Supreme Court Cases

Supreme Court Cases
on Self Incrimination
Sarah Claypoole
Topic: No Self Incrimination
“Giving testimony in a trial or other legal
proceeding that could subject one to criminal
First established in modern courts with
Lefkowitz v. Turley (1973): “"privileges him
not to answer official questions put to him in
any other proceeding, civil or criminal, formal
or informal, where the answers might
incriminate him in future criminal
Miranda v. Arizona: Background
Ernesto Miranda was charged with rape,
kidnapping, and robbery. He wasn’t informed
of his rights before interrogation, and during
said interrogation, he confessed on record.
He dropped out at age fourteen and had a
history of mental problems, but nonetheless
received 20 to 30 years in prison. He
appealed, claiming the confession was
received unconstitutionally.
Miranda v. Arizona: Decision
The Arizona Supreme Court upheld the
decision. Even the US Supreme Court was
close—5 to 4.
Majority opinion from Warren.
Ruled that the confession wasn’t valid
evidence, as Miranda wasn’t first informed of
his rights to an attorney and against self
Decision Continued
It’s in accordance with the Fifth Amendment:
right to refuse “to be a witness against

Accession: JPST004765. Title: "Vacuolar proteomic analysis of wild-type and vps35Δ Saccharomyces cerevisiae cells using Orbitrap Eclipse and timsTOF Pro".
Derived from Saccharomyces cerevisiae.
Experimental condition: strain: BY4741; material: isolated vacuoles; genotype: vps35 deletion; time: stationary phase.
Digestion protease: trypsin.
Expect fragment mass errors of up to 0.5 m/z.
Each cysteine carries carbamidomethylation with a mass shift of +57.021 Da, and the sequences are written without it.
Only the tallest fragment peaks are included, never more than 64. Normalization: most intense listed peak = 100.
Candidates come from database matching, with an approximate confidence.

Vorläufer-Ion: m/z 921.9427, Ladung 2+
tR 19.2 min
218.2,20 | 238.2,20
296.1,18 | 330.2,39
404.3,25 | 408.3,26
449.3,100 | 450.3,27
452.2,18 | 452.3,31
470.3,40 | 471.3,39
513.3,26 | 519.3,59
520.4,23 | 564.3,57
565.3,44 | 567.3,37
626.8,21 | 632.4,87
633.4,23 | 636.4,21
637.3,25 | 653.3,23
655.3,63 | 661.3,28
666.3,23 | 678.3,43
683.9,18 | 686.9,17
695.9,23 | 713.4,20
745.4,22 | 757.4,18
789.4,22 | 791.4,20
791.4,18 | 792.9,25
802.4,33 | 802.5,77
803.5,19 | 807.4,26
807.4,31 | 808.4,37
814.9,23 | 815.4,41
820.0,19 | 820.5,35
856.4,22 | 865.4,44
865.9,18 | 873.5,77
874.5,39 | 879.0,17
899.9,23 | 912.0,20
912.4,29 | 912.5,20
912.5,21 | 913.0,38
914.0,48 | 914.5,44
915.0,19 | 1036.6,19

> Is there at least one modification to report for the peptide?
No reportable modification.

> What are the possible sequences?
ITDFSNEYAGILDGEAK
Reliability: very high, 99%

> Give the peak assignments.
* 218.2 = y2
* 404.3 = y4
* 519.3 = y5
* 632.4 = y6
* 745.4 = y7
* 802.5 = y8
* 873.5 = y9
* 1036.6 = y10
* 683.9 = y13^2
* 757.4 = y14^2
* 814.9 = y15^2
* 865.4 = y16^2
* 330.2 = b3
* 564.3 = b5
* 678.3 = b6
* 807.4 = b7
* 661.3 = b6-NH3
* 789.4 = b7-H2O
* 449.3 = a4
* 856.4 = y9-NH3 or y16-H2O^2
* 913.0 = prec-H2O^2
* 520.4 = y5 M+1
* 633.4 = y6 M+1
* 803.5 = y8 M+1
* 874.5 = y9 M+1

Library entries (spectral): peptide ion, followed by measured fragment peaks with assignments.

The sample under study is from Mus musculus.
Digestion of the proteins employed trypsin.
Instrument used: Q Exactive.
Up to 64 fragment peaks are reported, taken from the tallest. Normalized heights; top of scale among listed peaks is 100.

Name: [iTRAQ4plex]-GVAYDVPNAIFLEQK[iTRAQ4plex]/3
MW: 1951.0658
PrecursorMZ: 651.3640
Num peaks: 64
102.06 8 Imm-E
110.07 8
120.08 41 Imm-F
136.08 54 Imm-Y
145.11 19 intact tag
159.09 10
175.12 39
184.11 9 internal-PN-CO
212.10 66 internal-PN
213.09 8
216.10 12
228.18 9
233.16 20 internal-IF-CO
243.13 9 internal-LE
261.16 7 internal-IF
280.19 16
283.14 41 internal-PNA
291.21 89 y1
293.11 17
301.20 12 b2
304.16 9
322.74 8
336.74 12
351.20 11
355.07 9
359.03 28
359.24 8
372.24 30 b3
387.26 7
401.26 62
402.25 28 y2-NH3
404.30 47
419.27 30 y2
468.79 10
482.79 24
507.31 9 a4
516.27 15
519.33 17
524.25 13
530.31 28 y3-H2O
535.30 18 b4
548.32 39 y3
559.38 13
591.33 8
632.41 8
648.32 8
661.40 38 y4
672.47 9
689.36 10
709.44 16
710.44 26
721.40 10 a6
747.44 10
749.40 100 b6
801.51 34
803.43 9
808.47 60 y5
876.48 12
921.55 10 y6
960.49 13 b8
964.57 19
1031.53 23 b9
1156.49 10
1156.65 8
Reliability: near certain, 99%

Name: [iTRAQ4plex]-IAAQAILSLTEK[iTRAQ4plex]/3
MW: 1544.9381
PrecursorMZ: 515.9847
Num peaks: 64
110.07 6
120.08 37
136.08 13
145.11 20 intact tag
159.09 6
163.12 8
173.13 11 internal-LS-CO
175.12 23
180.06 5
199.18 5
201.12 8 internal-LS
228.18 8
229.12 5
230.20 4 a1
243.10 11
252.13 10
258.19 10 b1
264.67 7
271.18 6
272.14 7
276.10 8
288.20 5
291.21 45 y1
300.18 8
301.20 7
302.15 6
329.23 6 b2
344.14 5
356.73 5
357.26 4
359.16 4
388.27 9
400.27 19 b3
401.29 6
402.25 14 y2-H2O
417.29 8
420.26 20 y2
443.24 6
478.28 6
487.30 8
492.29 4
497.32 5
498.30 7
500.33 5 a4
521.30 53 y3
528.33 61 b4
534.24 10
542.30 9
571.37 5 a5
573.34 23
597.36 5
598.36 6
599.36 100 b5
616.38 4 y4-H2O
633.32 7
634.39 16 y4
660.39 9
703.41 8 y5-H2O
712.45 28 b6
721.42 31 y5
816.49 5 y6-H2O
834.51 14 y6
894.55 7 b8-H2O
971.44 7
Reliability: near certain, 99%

himself,” and Sixth, guaranteeing the right to
an attorney.
Famous line: giving suspect Miranda rights in
an effort to “dispel the compulsion inherent in
custodial surroundings.”
Miranda v. Arizona: Consequences
MIRANDA RIGHTS (what they read to
suspects on CSI, etc): “You have the right to
remain silent…”
Furthered precedent of siding with the
suspect, increasing citizen’s rights, typical of
Warren SC.
Dickerson v. US (2000): Background
Dickerson was arrested for bank robbery,
conspiracy to commit bank robbery, and
using a firearm in the course of committing a
crime of violence.
Before trial, he tried to suppress a previous
statement to the FBI, one he said he made
before hearing his Miranda rights.
The initial court allowed the suppression, so
the government appealed.
Mainly reaffirmed Miranda rights.
Argues there are two tests to determine
legitimacy of confession: old-fashioned
“voluntary” and more complex “due process”
Due process: accounts for “the totality of all
the surrounding circumstances–both the
characteristics of the accused and the details
of the interrogation,” and modern
circumstances make coercion a bigger
Congress had passed a bill that basically
overruled Miranda rights; Dickerson says that
SC and Miranda work above Congress, as
it’s the SC’s job to worry about courts and it
just enforces a part of the Constitution that is
otherwise murky territory.
Specifically reaffirms all four Miranda rights:
suspect “has the right to remain silent, that
anything he says can be used against him in
a court of law, that he has the right to the
presence of an attorney, and that if he cannot
afford an attorney one will be appointed for
him prior to any questioning if he so desires.”
Made the point that SC would work to uphold
Miranda Rights.